Michael Barkun, the Syracuse University scholar of extremism and conspiracy theory, argued back in 2017 that Trump’s Presidential candidacy had “vastly accelerated… the mainstreaming of the fringe.” In other words, Trump was a Cooper with a prime-time slot and access to new and improved technologies of communication. It’s important to recall that Trump propounded birtherism and alleged rigged elections with no evidential basis before he even won the first Presidential election. Before 2016, those ideas were part of the fringe. That is true no longer. In 2017, Barkun predicted that Trump’s “mainstreaming of the fringe” would likely wash away customs, practices and norms that served as crucial protections of democratic culture in America.
“Should formerly fringe forces substantially weaken the informal rules and practices that historically kept violence at bay,” Barkun wrote, “the stability we now take for granted would become, for the first time in our lifetimes, problematic.” Or, as Led Zeppelin once said, “If it keeps on raining the levee’s gonna break, When the levee breaks, we’ll have no place to stay.” Evangelical Christianity, which once played a central role in legitimizing democracy in the early days of the American experiment through its fusion with classical republican values, may now play a central role in the unraveling of America through its unholy union with modern conspiracy theory.
And, like Cooper, Trump, in the words of Kilcullen, has played less the role of the Pied Piper, calling his followers hither and thither at whim with his flute, than the Sorcerer’s Apprentice, summing dark forces from the abyss that he has no clue how to control. Now we wait to see if someone will play McVeigh to Trump’s Cooper.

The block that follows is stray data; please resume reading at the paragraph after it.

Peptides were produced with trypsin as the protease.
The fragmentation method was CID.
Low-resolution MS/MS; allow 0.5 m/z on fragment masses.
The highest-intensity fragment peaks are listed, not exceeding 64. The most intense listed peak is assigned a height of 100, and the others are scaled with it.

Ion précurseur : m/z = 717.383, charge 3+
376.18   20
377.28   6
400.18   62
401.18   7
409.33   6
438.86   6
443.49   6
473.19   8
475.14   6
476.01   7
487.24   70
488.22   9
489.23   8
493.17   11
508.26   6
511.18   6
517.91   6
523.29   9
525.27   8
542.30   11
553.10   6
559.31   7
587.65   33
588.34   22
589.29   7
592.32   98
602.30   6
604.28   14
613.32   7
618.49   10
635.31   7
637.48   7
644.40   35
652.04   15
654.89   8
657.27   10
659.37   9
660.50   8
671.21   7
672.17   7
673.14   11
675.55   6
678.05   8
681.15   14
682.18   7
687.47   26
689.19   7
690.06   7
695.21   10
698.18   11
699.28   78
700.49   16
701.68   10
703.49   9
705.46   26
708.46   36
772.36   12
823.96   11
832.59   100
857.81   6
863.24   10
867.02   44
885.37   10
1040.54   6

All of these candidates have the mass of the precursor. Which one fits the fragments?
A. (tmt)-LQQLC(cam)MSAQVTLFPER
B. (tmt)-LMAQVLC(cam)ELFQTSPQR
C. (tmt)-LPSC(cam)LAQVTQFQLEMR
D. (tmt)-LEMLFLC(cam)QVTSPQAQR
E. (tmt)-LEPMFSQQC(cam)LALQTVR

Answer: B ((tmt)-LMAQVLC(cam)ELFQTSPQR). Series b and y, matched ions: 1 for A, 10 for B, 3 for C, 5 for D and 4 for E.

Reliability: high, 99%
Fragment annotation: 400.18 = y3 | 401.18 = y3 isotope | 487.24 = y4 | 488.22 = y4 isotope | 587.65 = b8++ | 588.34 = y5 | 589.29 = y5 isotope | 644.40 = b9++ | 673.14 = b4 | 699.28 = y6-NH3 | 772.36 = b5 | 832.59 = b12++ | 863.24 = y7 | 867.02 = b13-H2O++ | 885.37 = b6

How did we get here? The deep and distant causes are many, complex and, in some respects, currently shrouded in mystery, but one important dimension may be noted. This poisonous movement on the far-right has not developed without its double on the far-left. The French historian of Communism, François Furet, has argued that Bolshevism and Fascism were born at the same time of the same parentage. Both were “spawned by modern Democracy” in the midst of the passions set loose by World War I. Both railed against the corruptions of bourgeoisie capitalism though they offered different antidotes to its corruption.
Likewise, Kilcullen has argued that the far-left and far-right in America have taken their strength from the disordered democratic passions set loose by the pandemic and share a common enemy in the political and media establishment. Just like the Bolshevism and Fascism of last century, the far-left and far-right of twenty-first century America have engaged in a call-and-response performance engendering a cycle of violence that is escalating to extremes.
However, Antifa did not march on the capital on Jan. 6th. Trump supporters did. And the Department of Homeland Security and the Federal Bureau of Investigation have not been sounding urgent and largely unheeded warnings about Antifa in the last year, but instead about the increasing mobilization of far-right militias.
Still, the far-right is not the lone bad apple in America’s political barrel. There are two bad apples that have grown from the same seed. American Christianity is being outflanked on both its right and left and the American church has struggled to engage with both challenges simultaneously.
Nevertheless, in these fluid and transitional moments when insurgencies are in the making, but not yet fully realized, Kilcullen suggests the necessity of focusing on the proximate, rather than the deep causes, which he identifies as the claim that the election was illegitimate. Kilcullen suggests that this is a moment for truth and reconciliation, but that reconciliation or unity cannot come without truth. For the American evangelical church, I would suggest that it is past-time to reckon with our complicity in the proximate cause.